The alliance, organized and funded through HonoluluTraffic.com, teamed up with nationally renowned environmental attorney Nicolas Yost, partner in San Francisco based SNRDenton firm. Yost is considered one of the top – if not the top – environmental lawyer in the country.
He is the recipient of the American Bar Association’s 2010 Award for Distinguished Achievement in Environmental Law and Policy. Chambers USA ranked him as one of the leading American lawyers for business in the field of Native American Law.
His experiences over decades includes acting as general counsel of the President’s Council on Environmental Quality and drafting the federal government’s National Environmental Policy Act (NEPA) regulations. He’s tackled airport expansions, gas pipelines, Native American Indian burials and gaming sites, power plants, highways, bridges, and rail projects. He represented a host of Native American groups.
The federal lawsuit to be filed in Hawaii challenges the Federal Transit Administration’s acceptance of the city’s rail Environmental Impact Statement. The plaintiffs maintain that all alternatives such as an expanded bus operation, a bus rapid transit system, managed lanes and a light rail, were not properly vetted before the heavy steel wheel on steel rail option was selected as the best option.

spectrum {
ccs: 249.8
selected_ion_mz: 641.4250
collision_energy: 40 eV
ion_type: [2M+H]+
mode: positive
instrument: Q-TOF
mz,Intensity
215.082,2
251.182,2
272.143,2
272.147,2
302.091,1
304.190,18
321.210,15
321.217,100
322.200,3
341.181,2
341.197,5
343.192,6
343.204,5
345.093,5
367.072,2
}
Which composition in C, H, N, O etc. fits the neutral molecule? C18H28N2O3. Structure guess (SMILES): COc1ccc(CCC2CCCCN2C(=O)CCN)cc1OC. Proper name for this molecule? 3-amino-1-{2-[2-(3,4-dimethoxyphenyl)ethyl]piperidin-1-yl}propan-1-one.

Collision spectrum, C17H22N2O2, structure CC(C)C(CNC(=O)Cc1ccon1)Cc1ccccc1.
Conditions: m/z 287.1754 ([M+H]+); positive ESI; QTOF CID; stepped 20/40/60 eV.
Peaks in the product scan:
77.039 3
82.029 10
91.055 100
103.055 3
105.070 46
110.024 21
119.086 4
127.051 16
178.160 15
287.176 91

Cayetano notes that when Jeremy Harris was mayor from 1994 to 2004, he contracted Parsons Brinkerhoff to conduct an Environmental Impact assessment of his proposed Bus Rapid Transit system from Kapolei through Waikiki. Parsons determined that the estimated $1 billion project favored by Harris was the best option for the city. But shortly after, when Mufi Hannemann took the mayor’s office in 2004, and asked for an evaluation of his plan to build a steel on steel rail system along the same route, Parsons said the rail was the best option for the island.
“This is all political as far as I’m concerned. That’s the problem with this project it’s driven more by politics than by sound engineering,” Cayetano said.
Yost said the plaintiffs, organized through the non-profit HonoluluTraffic.com, will win based on the violations he’s reviewed. The lawsuit is expected to cost the challengers $200,000. HonoluluTraffic, which is soliciting donations, has raised $90,000.
“A lot riding locally is riding on the lawsuit,” Prevedouros said.
Pro-Rail Forces Take PR Blows
The public was angered over Honolulu City Council Chair Nestor Garcia recent admission to KITV News that he receives $5,000 a month or $60,000 a year from a part time job with the Kapolei Chamber of Commerce, an organization funded largely by Honolulu rail advocates. That is more than the $58,596 he receives as a city council chair.